Our Man in Iraq by Robert Perisic, translated by Will Firth (Istros)
ISBN: 978 1 908236 04 3, 280 pages, £7.99
This comic novel follows the fortunes of an unfortunate journalist as he navigates the pitfalls of life in economic and social transition. An insight into the nepotistic world of journalism in modern Croatia.

Czech Republic,
A Kingdom of Souls by Daniela Hodrova, translated by Elena Sokol and Veronique Firkusny(Jantar Publishers) ISBN 978 0 956889 05 8. 200 pages, £12.50
Prague is a monster consuming its inhabitants and its history. Ghosts become witnesses to historical and cultural motifs in a poetic and powerful piece of prose.

Three Faces of an Angel by Jiri Pehe, translated by Gerald Turner. (Jantar)
ISBN 978 0 956889 04 1, 368 pages, £15.00
A novel about three generations of a 20th Century Prague Czech Jewish German family which begins before WW1 and ends on the day of 9/11. Three Faces of an Angel guides the reader through revolution, war, the holocaust, and ultimately exile and return.

God of Chance by Kirsten Thorup, translated by Janet Garton (Norvik Press) ISBN 978 1 909408 03 6, 302 pages, £11.95
This novel reflect on rapidly-changing Danish society.The God of Chance focuses on the relationship between Ana, a high-flying Danish career woman from the international finance sector whose work is her life, and the young teenager Mariama, two women whose circumstances are completely different.

Terminal Innocence by Klaus Rifbjerg, translated by Paul Larkin(Norvik Press) ISBN 978 1 909408 13 5, 262 pages, £11.95
Klaus Rifbjerg's 1958 novel tells the story of the unequal friendship between two teenagers, Janus and Tore, told from the point of view and in the schoolboy slang of the hero-worshipping Janus. Rifbjerg has been a central figure in Danish literary life for the last sixty years.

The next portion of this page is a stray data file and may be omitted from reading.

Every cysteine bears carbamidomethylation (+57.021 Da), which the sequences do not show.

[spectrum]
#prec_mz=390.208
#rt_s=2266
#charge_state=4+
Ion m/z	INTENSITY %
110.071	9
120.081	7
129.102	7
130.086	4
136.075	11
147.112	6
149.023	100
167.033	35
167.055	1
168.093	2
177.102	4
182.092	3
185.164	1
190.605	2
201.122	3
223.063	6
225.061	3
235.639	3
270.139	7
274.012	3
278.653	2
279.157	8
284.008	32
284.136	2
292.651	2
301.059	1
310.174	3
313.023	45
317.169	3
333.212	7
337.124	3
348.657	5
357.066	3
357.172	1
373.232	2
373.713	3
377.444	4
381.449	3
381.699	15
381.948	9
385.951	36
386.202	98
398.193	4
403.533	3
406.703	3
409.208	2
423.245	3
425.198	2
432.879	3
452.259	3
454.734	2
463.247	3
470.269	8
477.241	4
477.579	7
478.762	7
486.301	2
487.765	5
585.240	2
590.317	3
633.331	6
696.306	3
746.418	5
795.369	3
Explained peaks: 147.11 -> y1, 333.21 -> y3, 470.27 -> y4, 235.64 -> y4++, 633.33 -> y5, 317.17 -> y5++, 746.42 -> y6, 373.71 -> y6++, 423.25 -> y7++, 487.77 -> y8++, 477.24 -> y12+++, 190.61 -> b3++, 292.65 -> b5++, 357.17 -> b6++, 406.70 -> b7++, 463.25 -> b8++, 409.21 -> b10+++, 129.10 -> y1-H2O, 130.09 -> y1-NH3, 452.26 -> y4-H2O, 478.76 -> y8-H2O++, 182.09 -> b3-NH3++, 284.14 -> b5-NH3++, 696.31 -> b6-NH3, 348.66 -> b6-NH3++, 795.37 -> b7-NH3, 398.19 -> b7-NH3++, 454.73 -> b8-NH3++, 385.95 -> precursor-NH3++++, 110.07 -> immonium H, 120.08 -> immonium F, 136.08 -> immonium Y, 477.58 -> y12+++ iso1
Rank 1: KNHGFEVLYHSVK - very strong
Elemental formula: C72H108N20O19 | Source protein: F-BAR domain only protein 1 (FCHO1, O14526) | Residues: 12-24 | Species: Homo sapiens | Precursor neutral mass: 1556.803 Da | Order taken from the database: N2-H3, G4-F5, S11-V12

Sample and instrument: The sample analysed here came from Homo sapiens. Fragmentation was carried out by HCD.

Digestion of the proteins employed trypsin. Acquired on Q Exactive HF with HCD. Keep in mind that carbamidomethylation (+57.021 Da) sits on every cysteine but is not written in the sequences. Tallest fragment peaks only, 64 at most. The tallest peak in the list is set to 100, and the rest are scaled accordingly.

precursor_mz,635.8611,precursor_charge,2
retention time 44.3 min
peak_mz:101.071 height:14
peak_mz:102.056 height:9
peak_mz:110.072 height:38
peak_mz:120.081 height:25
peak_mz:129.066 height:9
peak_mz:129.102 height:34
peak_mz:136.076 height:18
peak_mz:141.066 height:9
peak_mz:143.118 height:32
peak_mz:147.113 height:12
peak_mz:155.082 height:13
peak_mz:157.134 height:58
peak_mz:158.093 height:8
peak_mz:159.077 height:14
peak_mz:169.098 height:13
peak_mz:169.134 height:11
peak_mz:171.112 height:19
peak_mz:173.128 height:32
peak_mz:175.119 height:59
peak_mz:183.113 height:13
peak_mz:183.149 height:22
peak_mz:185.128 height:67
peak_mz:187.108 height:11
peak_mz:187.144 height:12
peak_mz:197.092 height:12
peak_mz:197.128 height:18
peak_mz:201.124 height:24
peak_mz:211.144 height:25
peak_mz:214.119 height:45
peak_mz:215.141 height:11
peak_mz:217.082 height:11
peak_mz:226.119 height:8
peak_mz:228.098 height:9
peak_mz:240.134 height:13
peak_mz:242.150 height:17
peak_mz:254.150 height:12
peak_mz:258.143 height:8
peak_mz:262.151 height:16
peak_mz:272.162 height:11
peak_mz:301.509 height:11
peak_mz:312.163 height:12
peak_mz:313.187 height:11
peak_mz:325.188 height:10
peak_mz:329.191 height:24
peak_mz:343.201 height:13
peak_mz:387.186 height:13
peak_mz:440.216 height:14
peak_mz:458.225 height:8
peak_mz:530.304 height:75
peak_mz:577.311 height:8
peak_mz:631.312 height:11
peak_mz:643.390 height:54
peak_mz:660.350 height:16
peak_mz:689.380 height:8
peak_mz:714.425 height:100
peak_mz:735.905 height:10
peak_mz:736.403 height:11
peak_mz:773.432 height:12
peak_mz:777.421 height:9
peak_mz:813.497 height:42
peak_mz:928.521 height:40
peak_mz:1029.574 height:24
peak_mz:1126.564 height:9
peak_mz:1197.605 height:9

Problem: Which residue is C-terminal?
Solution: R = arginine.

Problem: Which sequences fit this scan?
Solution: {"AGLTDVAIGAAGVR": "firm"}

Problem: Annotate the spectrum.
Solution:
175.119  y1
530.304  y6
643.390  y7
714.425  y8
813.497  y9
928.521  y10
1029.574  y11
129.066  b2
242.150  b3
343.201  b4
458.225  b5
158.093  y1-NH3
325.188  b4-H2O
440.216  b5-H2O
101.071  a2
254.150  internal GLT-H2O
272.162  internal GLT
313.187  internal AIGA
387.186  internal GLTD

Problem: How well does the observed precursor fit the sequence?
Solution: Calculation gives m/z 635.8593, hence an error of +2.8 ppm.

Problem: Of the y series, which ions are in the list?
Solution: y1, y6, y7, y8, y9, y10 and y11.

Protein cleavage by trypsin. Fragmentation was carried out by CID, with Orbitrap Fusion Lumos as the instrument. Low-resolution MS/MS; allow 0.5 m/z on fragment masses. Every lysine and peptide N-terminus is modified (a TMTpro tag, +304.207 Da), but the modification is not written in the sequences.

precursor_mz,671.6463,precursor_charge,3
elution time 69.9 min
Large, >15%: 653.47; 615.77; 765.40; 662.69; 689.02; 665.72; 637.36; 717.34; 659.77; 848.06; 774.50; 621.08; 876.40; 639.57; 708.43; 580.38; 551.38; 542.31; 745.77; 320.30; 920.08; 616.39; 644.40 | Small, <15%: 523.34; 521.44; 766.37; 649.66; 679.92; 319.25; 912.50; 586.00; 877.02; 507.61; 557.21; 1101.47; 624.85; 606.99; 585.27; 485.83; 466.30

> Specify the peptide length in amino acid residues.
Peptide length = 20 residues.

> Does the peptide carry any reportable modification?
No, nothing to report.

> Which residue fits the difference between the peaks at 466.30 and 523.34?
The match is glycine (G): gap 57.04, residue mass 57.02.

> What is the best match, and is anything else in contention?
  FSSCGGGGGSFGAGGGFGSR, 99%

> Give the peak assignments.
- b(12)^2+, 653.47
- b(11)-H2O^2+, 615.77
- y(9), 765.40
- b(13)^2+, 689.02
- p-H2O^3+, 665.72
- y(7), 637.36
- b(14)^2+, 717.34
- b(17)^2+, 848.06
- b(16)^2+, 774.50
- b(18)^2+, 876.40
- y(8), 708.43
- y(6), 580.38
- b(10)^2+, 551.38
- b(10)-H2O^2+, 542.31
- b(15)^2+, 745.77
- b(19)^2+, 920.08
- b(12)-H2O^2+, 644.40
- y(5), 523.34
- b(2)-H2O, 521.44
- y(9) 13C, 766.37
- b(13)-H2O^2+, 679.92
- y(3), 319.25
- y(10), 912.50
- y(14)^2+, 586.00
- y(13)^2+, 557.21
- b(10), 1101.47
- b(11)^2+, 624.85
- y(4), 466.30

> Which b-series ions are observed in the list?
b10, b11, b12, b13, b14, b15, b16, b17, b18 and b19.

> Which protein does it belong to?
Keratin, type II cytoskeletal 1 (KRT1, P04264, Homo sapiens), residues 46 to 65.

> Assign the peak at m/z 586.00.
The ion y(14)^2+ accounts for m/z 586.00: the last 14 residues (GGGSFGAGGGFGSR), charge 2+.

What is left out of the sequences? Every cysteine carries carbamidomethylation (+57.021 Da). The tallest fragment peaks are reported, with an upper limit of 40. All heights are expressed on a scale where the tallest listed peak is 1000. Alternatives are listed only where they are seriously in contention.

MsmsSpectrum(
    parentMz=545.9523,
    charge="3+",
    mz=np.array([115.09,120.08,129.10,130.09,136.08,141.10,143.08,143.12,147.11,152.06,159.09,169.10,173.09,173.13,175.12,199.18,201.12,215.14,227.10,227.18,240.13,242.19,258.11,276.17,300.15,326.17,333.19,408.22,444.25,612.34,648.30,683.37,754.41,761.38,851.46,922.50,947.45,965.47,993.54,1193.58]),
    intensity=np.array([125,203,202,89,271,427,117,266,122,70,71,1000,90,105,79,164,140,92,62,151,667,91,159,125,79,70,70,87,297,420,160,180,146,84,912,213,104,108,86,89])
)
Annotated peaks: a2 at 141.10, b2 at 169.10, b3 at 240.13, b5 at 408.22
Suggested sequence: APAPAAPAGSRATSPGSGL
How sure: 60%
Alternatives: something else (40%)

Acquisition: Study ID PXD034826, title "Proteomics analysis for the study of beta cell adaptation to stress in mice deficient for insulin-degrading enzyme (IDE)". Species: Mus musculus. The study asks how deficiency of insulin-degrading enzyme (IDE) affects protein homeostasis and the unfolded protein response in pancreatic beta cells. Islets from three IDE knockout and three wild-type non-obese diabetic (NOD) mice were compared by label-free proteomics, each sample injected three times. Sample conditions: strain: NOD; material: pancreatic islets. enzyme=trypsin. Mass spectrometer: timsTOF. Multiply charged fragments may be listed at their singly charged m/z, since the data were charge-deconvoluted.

Apothecary Melchior and the Mystery of St Olaf’s Church by Indrek Hargla, translated by Adam Cullen (Peter Owen) 978 0 720618 44 0, pages 288, £9.99
Set in fifteen-century Tallinn when Estonia is at the edge of Christian lands and the last foothold before the East. It is a city of foreign merchants and engineers, dominated by the mighty castle of Toompea and the construction of St Olaf's Church, soon to become the tallest building in the world. The investigations of the chemist-turned-detective Melchior and the historical detail helps bring to life medieval Estonia.

The Same River by Jaan Kaplinski translated by Susan Wilson (Peter Owen) ISBN 978 0 720613 40 7, pages 320, £9.99
The Same River is set against the background of Tartu, Soviet Estonia, in the early 1960s. Told with the deadpan humour of an older man looking back at his very serious younger self, this semi-autobiographical work describes a young student’s life, dominated by oriental studies, poetry and a desperate need to lose his virginity. However, following involvement with the mysterious Teacher, he finds himself hauled in front of the KGB for disseminating banned poetry, a situation as absurd as it is alarming. The Estonian countryside, its literary culture, national identity and the atmosphere of the country during the Soviet period are all evoked in a language of evocative lyricism.

New Finnish Grammar-Diego Marani, translated by Judith Landry (Dedalus) ISBN 978 1 903517 94 9, 187 pages, £9.99